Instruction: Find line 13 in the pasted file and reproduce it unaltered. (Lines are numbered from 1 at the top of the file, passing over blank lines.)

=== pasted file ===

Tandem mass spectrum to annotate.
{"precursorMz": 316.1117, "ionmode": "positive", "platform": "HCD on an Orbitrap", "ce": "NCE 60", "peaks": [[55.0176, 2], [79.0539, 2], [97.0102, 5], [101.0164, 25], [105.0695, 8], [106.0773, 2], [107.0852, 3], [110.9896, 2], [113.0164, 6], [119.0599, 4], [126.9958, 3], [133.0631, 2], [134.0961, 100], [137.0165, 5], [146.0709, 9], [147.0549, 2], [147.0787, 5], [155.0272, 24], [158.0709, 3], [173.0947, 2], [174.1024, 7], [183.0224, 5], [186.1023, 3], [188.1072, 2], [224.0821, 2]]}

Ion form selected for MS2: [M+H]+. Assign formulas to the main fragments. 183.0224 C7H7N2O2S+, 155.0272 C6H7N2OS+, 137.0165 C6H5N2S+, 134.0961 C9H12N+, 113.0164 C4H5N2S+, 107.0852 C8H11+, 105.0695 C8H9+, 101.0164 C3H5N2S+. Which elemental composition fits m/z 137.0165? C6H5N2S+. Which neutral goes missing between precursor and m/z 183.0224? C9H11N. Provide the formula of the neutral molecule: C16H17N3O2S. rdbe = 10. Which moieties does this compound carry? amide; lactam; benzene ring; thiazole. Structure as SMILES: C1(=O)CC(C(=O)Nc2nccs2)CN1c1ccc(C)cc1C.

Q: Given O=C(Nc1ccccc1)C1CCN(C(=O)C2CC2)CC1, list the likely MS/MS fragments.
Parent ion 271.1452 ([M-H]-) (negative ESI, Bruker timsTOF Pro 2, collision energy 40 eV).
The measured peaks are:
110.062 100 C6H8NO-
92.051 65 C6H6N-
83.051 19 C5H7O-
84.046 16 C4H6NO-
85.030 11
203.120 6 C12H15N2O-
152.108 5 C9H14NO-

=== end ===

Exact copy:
152.108 5 C9H14NO-